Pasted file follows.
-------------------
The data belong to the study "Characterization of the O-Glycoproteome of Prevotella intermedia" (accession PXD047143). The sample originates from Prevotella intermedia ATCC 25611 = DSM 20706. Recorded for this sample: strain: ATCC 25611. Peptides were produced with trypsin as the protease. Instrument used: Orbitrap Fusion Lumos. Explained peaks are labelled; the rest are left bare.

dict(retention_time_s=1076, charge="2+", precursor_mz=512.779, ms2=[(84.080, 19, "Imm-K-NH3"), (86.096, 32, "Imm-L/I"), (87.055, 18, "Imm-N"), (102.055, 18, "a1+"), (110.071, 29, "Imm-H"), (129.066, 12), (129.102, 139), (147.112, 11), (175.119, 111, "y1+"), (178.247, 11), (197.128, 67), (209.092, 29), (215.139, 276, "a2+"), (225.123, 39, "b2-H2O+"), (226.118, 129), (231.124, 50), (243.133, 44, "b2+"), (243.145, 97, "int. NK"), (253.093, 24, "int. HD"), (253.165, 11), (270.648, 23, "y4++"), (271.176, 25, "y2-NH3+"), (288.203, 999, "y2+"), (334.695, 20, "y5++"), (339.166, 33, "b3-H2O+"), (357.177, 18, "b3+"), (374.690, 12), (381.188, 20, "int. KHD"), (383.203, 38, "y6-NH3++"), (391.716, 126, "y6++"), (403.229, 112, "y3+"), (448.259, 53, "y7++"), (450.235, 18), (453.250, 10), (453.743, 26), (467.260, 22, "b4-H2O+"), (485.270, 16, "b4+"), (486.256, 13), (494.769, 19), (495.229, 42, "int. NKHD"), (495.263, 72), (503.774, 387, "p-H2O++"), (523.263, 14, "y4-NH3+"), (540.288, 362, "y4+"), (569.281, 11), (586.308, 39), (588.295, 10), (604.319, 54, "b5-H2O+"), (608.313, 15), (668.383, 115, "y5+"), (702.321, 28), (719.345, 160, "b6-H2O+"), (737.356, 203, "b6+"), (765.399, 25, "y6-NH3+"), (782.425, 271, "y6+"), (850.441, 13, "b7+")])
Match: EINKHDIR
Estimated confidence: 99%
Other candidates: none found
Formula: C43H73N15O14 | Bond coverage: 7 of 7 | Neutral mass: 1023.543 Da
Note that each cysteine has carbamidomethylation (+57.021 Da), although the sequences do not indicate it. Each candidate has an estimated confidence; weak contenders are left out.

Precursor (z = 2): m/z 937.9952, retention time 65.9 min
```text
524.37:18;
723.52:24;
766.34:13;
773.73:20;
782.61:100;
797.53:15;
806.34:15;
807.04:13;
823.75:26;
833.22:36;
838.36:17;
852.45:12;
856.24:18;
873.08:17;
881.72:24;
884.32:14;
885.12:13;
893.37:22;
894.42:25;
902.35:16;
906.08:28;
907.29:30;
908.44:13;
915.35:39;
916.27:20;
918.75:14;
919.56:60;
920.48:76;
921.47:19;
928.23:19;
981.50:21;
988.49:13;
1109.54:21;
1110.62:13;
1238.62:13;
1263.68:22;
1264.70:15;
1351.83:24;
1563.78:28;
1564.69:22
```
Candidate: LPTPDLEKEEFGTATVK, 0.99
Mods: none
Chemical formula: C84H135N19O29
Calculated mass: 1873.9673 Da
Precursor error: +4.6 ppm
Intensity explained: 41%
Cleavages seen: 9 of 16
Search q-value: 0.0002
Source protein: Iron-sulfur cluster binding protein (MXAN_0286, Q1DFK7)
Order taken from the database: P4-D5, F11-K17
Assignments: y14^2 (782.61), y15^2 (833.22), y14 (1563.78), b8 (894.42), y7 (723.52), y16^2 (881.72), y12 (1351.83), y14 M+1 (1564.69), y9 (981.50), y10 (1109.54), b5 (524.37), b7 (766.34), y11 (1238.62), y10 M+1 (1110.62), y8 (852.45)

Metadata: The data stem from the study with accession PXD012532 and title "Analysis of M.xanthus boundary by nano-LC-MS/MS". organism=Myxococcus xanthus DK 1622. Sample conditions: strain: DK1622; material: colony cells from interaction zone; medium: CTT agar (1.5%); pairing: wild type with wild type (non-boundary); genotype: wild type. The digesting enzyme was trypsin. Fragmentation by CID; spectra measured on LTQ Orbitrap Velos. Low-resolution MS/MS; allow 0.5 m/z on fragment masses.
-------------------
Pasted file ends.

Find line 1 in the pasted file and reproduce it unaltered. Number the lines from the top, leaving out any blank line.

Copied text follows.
The data belong to the study "Characterization of the O-Glycoproteome of Prevotella intermedia" (accession PXD047143). The sample originates from Prevotella intermedia ATCC 25611 = DSM 20706. Recorded for this sample: strain: ATCC 25611. Peptides were produced with trypsin as the protease. Instrument used: Orbitrap Fusion Lumos. Explained peaks are labelled; the rest are left bare.